Tuesday, October 26, 2010

Faber attacks removal of Mistry book from Indian university

25.10.10 - Charlotte Williams - The Bookseller

Faber has joined with its author Rohinton Mistry to protest at the censorship of his novel Such a Long Journey at an Indian university, with Mistry accusing the university of almost institutionalising self-censorship.

Following complaints and protests from the student wing of the Shiv Sena, a far-right political party, the vice-chancellor of Mumbai University removed Such a Long Journey from the University's syllabus. Protests included copies being burned at the university gates. Despite counter protests from other students and faculty members, the vice-chancellor has upheld the decision, stating he followed correct procedures, with the decision taken by the outgoing Board of Studies.

Faber, which published the novel in 1990, said it "wholeheartedly" stood by the book on the basis of its "considerable literary achievements, and we support the author’s right to have written it. As publishers, we are strongly opposed to censorship in all its forms and firmly uphold the right to freedom of expression."

Stephen Page, publisher and c.e.o. of Faber, said: "Along with Rohinton Mistry's other publishers and writers' organisations around the world, we are very disturbed to hear about this summary removal of Such a Long Journey from the syllabus and appeal for the immediate reversal of this decision. Rohinton Mistry is a writer of the highest international significance and reputation, which only makes this action all the more indefensible."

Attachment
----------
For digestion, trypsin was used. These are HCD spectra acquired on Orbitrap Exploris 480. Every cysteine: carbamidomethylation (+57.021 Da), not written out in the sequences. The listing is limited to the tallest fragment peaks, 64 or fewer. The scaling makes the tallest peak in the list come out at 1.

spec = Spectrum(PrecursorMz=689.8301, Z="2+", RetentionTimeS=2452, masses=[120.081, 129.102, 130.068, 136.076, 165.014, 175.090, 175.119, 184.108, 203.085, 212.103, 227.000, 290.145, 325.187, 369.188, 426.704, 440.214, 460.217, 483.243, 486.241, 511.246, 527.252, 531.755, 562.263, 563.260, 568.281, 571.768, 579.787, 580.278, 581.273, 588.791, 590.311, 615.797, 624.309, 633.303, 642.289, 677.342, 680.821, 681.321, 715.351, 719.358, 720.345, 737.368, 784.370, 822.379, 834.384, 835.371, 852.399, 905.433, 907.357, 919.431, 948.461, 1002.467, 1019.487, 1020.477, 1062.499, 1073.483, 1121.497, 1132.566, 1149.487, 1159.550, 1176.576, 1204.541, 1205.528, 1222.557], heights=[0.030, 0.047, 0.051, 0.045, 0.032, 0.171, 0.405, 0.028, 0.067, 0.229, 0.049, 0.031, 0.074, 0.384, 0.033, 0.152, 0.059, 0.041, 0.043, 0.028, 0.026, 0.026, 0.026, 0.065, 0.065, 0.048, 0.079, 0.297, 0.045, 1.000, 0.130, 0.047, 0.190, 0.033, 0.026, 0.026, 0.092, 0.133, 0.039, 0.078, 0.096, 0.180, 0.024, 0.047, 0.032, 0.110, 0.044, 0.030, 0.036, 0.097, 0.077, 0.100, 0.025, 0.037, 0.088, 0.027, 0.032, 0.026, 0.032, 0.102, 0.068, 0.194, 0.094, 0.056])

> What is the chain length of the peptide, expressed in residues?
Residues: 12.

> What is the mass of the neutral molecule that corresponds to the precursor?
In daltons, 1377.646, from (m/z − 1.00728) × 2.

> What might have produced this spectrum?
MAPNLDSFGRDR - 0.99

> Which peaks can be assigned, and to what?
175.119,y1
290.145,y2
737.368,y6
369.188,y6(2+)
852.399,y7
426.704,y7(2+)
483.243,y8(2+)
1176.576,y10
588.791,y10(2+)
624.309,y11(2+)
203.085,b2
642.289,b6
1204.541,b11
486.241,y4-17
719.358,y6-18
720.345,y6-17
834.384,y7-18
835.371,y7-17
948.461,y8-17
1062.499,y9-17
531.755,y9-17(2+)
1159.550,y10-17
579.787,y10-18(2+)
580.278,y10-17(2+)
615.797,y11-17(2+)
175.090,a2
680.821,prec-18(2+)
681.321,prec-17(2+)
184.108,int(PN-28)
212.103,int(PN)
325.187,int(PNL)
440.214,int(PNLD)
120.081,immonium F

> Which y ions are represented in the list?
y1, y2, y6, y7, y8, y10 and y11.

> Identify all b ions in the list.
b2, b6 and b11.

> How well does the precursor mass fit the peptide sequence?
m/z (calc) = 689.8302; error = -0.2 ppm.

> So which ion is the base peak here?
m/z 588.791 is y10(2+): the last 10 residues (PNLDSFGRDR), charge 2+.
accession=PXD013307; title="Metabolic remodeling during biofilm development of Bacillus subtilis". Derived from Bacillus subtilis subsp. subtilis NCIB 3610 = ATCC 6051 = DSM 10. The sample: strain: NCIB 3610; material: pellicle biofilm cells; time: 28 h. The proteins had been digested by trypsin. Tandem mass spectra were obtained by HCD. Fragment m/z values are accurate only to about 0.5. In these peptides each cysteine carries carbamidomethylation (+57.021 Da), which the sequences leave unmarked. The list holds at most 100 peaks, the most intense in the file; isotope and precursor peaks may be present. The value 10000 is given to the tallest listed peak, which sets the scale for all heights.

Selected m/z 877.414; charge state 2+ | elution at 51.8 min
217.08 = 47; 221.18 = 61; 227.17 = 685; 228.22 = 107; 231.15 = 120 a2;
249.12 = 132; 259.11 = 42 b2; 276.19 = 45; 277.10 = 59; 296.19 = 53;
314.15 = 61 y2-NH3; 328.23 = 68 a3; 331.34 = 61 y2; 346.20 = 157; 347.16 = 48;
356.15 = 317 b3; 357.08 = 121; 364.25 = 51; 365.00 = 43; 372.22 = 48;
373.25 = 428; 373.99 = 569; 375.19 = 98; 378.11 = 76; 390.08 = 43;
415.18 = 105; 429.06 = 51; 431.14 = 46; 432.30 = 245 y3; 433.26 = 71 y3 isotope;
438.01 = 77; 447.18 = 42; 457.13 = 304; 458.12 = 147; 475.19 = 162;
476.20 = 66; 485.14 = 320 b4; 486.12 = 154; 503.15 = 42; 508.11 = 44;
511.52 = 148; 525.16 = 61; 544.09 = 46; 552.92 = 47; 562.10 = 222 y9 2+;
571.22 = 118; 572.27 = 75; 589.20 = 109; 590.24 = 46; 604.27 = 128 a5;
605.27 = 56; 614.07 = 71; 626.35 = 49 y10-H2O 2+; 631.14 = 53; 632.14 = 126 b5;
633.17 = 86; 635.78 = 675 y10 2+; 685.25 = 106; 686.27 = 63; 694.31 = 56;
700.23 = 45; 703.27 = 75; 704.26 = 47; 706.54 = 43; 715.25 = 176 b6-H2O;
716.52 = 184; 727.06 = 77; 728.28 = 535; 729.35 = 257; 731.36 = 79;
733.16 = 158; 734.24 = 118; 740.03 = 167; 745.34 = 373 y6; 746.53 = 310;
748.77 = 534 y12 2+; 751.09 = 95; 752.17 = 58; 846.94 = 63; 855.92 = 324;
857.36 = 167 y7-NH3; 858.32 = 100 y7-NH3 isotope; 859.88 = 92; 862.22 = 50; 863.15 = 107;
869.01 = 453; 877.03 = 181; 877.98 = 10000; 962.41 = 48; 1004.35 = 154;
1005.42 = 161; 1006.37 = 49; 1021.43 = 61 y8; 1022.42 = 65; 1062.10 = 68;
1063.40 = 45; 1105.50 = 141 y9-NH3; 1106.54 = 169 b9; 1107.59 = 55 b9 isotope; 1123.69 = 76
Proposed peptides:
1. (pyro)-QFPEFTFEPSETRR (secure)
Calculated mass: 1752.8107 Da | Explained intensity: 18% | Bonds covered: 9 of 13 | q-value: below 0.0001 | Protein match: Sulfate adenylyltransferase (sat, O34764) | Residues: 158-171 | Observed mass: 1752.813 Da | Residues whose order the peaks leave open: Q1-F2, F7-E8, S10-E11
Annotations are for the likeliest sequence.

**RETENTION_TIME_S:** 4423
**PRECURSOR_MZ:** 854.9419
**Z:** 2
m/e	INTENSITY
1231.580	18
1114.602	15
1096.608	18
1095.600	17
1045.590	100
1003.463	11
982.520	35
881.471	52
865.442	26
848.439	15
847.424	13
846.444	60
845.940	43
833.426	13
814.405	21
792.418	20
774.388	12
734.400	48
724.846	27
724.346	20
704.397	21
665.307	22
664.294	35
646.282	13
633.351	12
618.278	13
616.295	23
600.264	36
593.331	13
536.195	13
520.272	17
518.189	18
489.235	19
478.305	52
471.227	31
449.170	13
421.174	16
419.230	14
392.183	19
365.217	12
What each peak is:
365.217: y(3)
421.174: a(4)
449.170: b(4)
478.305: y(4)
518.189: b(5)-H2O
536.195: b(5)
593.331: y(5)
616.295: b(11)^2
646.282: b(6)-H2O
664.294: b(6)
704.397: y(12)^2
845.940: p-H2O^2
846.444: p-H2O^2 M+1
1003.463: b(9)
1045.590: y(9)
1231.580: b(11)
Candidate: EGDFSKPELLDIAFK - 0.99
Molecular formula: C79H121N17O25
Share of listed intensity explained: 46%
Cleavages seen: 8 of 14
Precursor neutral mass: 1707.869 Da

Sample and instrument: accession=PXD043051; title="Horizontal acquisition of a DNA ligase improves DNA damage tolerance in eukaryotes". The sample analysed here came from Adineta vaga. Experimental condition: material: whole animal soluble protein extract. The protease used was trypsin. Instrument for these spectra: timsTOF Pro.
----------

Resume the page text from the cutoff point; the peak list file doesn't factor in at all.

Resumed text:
Mistry, himself previously a student at the university, said: "A political party demanded an immediate change in syllabus, and Mumbai University provided deluxe service via express delivery, making the book disappear the next day. Mumbai University has come perilously close to institutionalizing the ugly notion of self-censorship. The vice-chancellor knows what he must do to remove the stain. "

The book follows character Gustad Noble as he struggles to provide for his family in 1970s Mumbai, and contains depictions of the Shiv Sena party. It was Mistry's debut novel and was shortlisted for the Booker Prize in 1991.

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